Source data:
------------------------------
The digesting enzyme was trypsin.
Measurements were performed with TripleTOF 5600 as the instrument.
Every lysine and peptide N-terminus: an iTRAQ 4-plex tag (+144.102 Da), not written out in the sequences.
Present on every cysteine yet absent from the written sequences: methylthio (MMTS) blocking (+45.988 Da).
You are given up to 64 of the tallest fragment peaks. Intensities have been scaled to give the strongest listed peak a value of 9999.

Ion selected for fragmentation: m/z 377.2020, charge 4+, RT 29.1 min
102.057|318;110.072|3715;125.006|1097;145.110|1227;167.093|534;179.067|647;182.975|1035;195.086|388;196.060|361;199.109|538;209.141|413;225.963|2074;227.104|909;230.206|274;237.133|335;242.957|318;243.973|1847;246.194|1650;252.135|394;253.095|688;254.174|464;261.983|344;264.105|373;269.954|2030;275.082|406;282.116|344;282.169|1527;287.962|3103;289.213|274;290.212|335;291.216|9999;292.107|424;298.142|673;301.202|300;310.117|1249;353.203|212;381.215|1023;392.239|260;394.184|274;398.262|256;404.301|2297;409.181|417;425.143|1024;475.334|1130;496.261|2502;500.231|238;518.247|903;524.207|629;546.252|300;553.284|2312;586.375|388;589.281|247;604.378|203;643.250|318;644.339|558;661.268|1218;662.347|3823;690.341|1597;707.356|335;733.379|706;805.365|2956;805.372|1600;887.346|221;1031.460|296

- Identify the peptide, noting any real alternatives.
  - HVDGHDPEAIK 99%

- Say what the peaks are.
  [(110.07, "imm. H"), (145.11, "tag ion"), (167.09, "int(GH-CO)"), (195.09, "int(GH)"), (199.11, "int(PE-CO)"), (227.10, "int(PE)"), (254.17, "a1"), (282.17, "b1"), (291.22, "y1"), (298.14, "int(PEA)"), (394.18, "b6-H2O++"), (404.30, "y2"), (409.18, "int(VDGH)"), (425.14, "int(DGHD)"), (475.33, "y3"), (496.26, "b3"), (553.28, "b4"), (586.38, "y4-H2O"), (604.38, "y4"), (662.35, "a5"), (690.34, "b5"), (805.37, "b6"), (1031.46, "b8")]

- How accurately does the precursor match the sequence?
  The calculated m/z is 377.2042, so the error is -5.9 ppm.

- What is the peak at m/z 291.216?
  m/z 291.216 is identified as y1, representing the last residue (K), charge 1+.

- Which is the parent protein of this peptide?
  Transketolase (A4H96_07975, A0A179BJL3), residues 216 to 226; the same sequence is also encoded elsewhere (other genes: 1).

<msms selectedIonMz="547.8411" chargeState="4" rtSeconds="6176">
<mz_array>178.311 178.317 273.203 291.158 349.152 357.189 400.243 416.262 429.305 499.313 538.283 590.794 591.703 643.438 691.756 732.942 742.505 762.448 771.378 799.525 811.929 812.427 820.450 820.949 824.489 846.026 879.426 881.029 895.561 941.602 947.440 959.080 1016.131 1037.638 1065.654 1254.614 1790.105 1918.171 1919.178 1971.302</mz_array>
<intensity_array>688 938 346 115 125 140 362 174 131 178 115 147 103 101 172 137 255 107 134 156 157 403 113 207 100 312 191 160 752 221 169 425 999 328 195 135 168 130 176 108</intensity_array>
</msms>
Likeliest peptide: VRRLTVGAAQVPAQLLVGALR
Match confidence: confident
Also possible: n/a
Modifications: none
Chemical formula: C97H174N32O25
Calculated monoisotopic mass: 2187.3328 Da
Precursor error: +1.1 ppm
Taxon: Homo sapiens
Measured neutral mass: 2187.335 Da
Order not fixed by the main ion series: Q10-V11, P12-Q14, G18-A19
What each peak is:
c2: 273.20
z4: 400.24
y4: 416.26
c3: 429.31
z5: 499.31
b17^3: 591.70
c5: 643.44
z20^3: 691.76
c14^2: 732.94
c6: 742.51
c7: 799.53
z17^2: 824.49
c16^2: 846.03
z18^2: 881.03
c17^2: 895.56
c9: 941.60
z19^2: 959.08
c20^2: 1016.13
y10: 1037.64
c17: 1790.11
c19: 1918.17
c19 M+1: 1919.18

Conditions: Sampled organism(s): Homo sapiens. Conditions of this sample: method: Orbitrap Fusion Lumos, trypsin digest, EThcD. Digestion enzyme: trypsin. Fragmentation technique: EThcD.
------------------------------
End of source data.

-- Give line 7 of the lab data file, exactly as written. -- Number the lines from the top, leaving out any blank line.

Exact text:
102.057|318;110.072|3715;125.006|1097;145.110|1227;167.093|534;179.067|647;182.975|1035;195.086|388;196.060|361;199.109|538;209.141|413;225.963|2074;227.104|909;230.206|274;237.133|335;242.957|318;243.973|1847;246.194|1650;252.135|394;253.095|688;254.174|464;261.983|344;264.105|373;269.954|2030;275.082|406;282.116|344;282.169|1527;287.962|3103;289.213|274;290.212|335;291.216|9999;292.107|424;298.142|673;301.202|300;310.117|1249;353.203|212;381.215|1023;392.239|260;394.184|274;398.262|256;404.301|2297;409.181|417;425.143|1024;475.334|1130;496.261|2502;500.231|238;518.247|903;524.207|629;546.252|300;553.284|2312;586.375|388;589.281|247;604.378|203;643.250|318;644.339|558;661.268|1218;662.347|3823;690.341|1597;707.356|335;733.379|706;805.365|2956;805.372|1600;887.346|221;1031.460|296